Dear Ms. Demeanor,
We live in a Carroll Gardens brownstone occupying the first floor. Our downstairs neighbors who occupy the garden apartment are a very nice couple with a 7-year-old daughter. Our issue is that the they are chain smokers on par with movie stars of the 40’s and 50’s (think Bette Davis and Humphrey Bogart). They are NEVER without a cigarette and their incessant backyard smoking (they don’t seem to smoke IN the apartment, perhaps due to their young daughter) is preventing us from being able to leave our back windows open.
At times, we have forgotten to shut the windows before we leave the apartment and come home to an apartment that reeks like a dirty ashtray. Is there any way at all to address this issue politely without alienating our neighbors? Other than their nicotine addictions, we do like them quite a bit and it is a small building so we do need to be on good terms with our neighbors.
Yours Truly, Fresh Air Fanatics
Dear Fresh Air Fanatics,
Ms. Demeanor is not only your friendly neighborhood etiquette columnist; I am also a mother, a childhood asthmatic, and was - in another lifetime and another city far, far away - a doctor. Smoking is Public Enemy Number One as far as I am concerned (Throw your rotten tomatoes, smokers, you won't be able to throw them far enough to hit me). It should be made more widely known to parents who smoke that having someone in the house who smokes--note that this does not say someone who smokes in the house--puts a child at significant risk for asthma, ear infections, and a host of other related illnesses.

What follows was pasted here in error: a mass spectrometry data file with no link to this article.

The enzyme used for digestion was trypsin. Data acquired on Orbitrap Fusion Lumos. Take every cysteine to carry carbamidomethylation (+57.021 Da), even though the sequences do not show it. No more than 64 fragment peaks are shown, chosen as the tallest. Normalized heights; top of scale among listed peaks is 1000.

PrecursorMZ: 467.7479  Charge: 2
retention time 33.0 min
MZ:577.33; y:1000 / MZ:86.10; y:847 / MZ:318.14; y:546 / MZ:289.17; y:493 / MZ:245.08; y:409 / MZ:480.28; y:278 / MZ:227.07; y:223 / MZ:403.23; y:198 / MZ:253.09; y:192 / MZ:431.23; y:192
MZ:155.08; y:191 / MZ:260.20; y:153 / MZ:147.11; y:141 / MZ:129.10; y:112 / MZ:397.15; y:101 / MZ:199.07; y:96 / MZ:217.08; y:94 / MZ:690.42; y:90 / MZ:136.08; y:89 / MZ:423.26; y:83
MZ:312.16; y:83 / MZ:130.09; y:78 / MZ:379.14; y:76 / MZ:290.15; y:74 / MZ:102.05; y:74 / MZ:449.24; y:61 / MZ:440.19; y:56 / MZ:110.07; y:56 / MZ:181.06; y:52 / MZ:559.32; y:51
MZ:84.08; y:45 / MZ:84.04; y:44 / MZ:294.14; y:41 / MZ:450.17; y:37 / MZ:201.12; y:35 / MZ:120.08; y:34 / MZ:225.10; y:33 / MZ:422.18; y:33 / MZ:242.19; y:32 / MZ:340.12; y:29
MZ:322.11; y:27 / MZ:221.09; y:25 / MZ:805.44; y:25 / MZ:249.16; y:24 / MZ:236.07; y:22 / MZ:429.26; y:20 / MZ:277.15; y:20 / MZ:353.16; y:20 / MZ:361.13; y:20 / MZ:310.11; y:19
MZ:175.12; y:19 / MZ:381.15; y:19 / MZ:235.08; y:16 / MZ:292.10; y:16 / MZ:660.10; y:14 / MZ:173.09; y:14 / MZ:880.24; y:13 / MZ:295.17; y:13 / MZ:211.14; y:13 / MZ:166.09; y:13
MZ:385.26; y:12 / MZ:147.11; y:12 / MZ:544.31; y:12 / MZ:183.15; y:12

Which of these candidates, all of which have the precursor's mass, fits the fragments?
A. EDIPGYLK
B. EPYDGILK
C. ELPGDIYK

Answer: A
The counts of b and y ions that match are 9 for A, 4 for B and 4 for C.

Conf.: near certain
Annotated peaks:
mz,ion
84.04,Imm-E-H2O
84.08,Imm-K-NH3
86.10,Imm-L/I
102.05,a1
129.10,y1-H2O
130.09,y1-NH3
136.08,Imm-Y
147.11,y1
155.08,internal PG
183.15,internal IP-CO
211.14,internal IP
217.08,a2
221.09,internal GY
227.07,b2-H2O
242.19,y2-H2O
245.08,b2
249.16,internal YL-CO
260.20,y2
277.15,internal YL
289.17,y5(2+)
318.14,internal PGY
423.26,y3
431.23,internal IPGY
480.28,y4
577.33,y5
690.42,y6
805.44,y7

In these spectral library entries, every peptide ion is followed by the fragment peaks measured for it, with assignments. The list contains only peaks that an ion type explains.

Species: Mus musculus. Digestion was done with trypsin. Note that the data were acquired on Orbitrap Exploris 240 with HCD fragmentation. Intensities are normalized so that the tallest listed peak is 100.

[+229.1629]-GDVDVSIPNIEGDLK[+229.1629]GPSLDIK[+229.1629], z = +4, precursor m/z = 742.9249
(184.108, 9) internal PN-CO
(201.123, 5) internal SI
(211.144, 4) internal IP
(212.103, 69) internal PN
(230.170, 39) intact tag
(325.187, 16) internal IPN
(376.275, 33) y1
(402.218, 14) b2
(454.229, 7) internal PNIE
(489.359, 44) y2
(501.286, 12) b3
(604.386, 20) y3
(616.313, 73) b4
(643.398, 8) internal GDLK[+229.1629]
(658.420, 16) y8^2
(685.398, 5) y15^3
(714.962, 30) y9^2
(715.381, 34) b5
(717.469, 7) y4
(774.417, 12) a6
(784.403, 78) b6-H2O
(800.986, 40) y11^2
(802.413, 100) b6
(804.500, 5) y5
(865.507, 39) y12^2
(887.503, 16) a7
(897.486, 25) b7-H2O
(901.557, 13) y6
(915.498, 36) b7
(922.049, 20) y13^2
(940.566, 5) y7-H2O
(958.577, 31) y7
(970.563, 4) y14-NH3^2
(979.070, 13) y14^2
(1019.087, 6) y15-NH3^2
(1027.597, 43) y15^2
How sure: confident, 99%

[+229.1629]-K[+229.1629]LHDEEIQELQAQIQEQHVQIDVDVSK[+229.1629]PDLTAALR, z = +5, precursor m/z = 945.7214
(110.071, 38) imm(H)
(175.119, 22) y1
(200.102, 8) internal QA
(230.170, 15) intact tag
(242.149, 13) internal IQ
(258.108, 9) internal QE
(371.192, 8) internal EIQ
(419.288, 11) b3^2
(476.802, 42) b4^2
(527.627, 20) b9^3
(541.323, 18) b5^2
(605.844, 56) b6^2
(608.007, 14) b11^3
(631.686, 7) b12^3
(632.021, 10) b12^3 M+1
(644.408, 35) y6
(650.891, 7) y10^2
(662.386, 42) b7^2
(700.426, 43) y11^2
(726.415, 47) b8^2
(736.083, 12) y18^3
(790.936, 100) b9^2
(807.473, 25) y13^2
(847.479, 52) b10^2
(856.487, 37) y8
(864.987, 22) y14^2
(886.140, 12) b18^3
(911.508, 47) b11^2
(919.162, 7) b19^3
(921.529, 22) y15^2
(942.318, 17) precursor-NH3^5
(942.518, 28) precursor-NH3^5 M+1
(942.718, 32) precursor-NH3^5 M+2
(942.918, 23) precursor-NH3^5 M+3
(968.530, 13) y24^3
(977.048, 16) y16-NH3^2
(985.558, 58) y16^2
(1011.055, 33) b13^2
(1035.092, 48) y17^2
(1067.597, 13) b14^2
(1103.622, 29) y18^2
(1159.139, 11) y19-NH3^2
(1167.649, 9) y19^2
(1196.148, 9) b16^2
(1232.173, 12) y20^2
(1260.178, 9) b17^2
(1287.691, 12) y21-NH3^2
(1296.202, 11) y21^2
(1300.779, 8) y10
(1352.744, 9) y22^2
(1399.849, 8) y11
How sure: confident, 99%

And as anyone who knows a smoker knows, the stench and poison cling to clothing, hands, breath... Your neighbor's feeble attempt to keep the smoke out of their home is doing NOTHING to protect their child and much to endanger and offend you.
Obviously, start with a polite but firmly-worded letter to your neighbors. Acknowledge that you appreciate their efforts to keep the smoke out of their home and away from their child and let them know how much you do care for them and enjoy being their neighbor. Ask them if they would like to work together to solve the problem.
If things do not improve within 2 or 3 weeks time, a second letter copying the managing agent is appropriate. If this does not appear to help the problem, you might consider consulting a mediator, such as the non-profit Safe Horizon Mediation Services, which offers services in Manhattan and Brooklyn at no charge.
Hopefully, your neighbors will finally realize that smoking is simply more trouble than it is worth, even if the health effects are not a compelling enough reason to quit. Please be aware, however, that nicotine is more addictive than cocaine--seriously--so quitting is no small feat. However, there are wonderful programs in place at the city and state level, as well as excellent pharamacologic aids available.
Good luck and, hopefully, good riddance to fouled air,
Ms. Demeanor is channeled by a longtime Manhattan vertical dweller and real-estate voyeur who writes under the pen name Jamie Lauren Sutton. She is here to commiserate, calm and correct. Please email your quandaries to firstname.lastname@example.org and put "Dear Ms. Demeanor" in the subject line.